Sons and Daughters of Ease and Plenty, by Ramona Ausubel: Book Review

“Nothing was more terrifying than what families could do to each other.”

I’ve had a problem with a certain type of novel for a few years now: I’ve found that I have this enormous struggle reading books about white dudes who can’t get their shit together. Why? Because these white guys who can’t grow up or refuse to grow up are so ridiculously privileged and society basically gives them a pass for being assholes simply because of their whiteness combined with their maleness. So many books are published about these dudes. Their stories, with all their degrees of sameness, keep multiplying at a staggering rate. They are represented in literature well beyond reason and beyond the actual market share of white men who can’t get their shit together. I can only assume that’s the result of decades of society telling us that this is the narrative of our country. Gaze upon what you have done, John Updike, and weep. Mind you, I say all this as a white male, but a gay one (and hopefully an enlightened one).

The reason I’m telling you this is that this very narrative could have driven Sons and Daughters of Ease and Plenty right off the rails. That it doesn’t is a tribute to Ramona Ausubel’s powers as an author. You see, at its heart, this book is about Fern and Edgar, a couple who have never really had to work a day in their lives. They’ve been able to live off of Fern’s wealthy parents while Fern raises their three children and Edgar pretends to reject everything his steel magnate father represents (even as he still occasionally accepts his money) by writing a novel about a son who rejects his steel magnate father on moral grounds and chooses to live a principled and penniless life. That Edgar is not actually penniless does bother him, but does not impede his ability to feel sanctimonious. Now that novel is getting ready for publication (it took Edgar more than a decade to write thanks to his frequent vacations and loose working schedule).

Now Fern and Edgar receive a phone call from a lawyer after the death of Fern’s parents informing them that the money is all gone. The unthinkable has happened. They can either learn how to struggle and be poor like everyone else or they can go groveling back to Edgar’s parents (and cancel the publication of his novel). Stunned, Fern and Edgar fracture–running off with others, he with a serial adulterer named Glory and she with a giant on a road trip to see his son in California, and accidentally leaving their three children alone at home to fend for themselves–each mistakenly assuming the other is home to do the work they are at least temporarily forsaking.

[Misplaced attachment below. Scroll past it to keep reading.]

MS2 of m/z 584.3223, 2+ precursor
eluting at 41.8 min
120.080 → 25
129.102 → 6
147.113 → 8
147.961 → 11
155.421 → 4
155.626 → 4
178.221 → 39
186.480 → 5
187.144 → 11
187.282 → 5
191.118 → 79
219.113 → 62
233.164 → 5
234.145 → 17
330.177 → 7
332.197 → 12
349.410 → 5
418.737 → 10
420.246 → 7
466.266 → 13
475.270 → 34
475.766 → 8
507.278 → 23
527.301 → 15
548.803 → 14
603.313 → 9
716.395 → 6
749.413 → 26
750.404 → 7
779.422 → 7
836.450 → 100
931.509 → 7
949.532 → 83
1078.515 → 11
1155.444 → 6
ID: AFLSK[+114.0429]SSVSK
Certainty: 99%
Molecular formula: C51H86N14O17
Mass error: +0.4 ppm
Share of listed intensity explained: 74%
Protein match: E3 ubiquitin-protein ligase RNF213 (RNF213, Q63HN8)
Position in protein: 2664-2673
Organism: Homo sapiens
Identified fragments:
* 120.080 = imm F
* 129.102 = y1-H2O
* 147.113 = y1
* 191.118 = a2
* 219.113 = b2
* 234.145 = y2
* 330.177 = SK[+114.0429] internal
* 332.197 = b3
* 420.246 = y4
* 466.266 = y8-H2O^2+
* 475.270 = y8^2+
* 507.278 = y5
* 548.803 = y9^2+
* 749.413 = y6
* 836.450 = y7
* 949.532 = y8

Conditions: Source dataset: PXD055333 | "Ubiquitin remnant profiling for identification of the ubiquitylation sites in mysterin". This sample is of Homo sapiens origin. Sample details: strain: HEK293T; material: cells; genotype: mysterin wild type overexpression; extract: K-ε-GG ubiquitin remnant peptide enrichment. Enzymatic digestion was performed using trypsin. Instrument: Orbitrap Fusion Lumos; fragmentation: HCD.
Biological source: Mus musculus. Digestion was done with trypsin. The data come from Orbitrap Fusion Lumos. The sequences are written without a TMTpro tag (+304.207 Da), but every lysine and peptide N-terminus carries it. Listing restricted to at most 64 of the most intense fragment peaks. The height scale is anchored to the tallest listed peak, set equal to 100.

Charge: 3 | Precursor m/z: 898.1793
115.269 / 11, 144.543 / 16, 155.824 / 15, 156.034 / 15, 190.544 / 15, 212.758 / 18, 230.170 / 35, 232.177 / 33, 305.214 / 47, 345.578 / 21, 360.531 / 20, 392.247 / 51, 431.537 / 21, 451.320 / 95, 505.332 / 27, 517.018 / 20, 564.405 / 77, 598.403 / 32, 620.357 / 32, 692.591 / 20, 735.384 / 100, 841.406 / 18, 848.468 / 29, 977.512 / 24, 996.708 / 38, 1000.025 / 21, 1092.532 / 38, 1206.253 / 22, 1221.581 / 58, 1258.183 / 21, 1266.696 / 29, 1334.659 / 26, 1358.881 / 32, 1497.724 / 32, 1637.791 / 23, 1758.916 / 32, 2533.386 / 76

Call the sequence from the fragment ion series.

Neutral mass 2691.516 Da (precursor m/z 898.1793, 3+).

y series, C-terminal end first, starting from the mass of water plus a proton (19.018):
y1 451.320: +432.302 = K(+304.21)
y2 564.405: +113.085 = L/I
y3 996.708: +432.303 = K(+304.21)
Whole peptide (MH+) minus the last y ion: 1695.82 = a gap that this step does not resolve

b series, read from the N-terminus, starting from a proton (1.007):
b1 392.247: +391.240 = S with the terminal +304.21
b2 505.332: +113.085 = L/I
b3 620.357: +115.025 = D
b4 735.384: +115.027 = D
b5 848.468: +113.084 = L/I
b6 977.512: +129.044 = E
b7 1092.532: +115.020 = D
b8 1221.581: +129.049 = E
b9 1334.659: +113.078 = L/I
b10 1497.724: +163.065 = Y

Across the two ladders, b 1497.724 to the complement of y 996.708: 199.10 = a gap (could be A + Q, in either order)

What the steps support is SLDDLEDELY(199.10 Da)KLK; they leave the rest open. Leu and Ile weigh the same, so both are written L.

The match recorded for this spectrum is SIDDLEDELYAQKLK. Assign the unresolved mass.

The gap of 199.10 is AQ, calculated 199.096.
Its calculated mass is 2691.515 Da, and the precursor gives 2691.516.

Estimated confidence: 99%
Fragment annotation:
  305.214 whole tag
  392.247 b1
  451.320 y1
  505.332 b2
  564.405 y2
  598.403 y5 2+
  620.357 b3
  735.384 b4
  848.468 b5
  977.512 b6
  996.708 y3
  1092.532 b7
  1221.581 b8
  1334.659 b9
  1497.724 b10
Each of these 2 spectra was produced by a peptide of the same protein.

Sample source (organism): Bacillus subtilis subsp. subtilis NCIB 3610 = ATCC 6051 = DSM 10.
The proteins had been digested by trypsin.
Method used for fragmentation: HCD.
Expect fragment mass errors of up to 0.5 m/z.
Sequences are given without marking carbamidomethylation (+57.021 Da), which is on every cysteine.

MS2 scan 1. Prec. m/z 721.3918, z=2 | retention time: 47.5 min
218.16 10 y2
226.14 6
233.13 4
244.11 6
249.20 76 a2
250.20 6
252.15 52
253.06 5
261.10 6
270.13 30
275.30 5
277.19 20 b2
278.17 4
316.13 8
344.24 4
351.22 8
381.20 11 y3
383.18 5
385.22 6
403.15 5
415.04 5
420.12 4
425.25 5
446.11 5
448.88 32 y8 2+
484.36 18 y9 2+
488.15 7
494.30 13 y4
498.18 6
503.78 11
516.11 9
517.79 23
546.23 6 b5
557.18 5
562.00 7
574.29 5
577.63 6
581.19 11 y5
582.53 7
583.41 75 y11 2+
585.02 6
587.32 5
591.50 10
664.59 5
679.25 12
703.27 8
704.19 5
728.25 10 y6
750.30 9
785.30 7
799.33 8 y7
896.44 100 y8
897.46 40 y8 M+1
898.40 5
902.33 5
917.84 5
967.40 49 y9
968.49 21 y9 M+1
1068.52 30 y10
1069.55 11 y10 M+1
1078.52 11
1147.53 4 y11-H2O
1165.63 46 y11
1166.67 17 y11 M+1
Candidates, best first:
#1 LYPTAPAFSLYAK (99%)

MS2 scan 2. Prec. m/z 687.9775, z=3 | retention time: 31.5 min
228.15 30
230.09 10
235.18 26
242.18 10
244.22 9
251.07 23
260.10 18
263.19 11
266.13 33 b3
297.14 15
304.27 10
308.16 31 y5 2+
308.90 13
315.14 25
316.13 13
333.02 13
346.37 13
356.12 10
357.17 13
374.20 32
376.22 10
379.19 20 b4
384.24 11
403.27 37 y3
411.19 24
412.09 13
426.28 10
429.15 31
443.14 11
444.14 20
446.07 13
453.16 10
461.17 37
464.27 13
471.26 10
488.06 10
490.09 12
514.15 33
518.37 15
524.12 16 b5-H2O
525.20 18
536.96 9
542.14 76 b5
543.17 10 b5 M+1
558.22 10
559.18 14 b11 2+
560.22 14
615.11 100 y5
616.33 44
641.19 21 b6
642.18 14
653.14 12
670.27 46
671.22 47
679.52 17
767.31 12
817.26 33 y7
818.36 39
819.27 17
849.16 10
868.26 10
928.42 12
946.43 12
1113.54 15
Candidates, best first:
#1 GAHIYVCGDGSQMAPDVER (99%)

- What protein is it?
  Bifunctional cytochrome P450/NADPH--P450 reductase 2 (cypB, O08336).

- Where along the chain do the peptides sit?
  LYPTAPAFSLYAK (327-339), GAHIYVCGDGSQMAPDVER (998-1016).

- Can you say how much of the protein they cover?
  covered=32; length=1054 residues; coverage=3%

Don’t you feel primed to despise Fern and Edgar? Don’t you feel that a novel about them would be a waste unless that novel was three short chapters of people telling these insufferable rich layabouts to just fuck right off?

If the novel was only about Edgar, you might be right. He’s exactly the kind of white dude who can’t get his shit together who put me off stories like his. Thankfully, there’s Fern and Ausubel herself, who goes deeper into the premise of her novel by making each character have a complex relationship with their privilege, then repeatedly compromising it. Even Edgar, with his morose novel-writing and curiously lazy ambitions toward revolution. His mythic novel becomes his outlet for the life he is unable to allow himself to pursue (“Edgar was trying to write himself a way to exist”). Suddenly Fern and (perhaps reluctantly) Edgar aren’t rich-people archetypes to hate. They’re deeply felt people with aspirations and failures and fears that make them insufferable and beautiful at the same time. The deep family life and internal struggles they go through are suddenly rendered striking and profound.

No small dose of this goes to Ausubel’s understanding of a woman’s complex role in society, including in wealthy society. Fern, Fern’s mother, Edgar’s mother, and Fern’s daughter Cricket all make pointed statements about the world they inhabit that are far more interesting than anything Edgar could ever say with his more cliched Daddy issues.

Unfortunately, the woman in Edgar’s plotline, Glory, starts out strong but peters out as the novel progresses–perhaps succumbing to the weight of Edgar’s melodrama. Whenever the novel turned to Edgar and Glory I found myself flipping ahead to see how long it would take to get back to Fern. As time goes by the same ends up happening with Cricket’s plotline for me, which has odd meanderings into Native American lore that are supposed to elevate Sons and Daughters of Ease and Plenty to Americana mythos (I think), but never connect much at all. I could have edited the giant out of the novel too, even though I suspect Ausubel loved the parallel between him and Fern in their status as parents–him going toward his son, Fern running away from her children.

In the end, the only plotline that really matters is Fern’s. And Fern’s mother’s, I suppose, and Edgar’s insomuch as it relates to Fern. Those parts are, ahem, rich as can be. The rest is beautiful from far away but loses focus when you get up close.

Grade: B-

Sons and Daughters of Ease and Plenty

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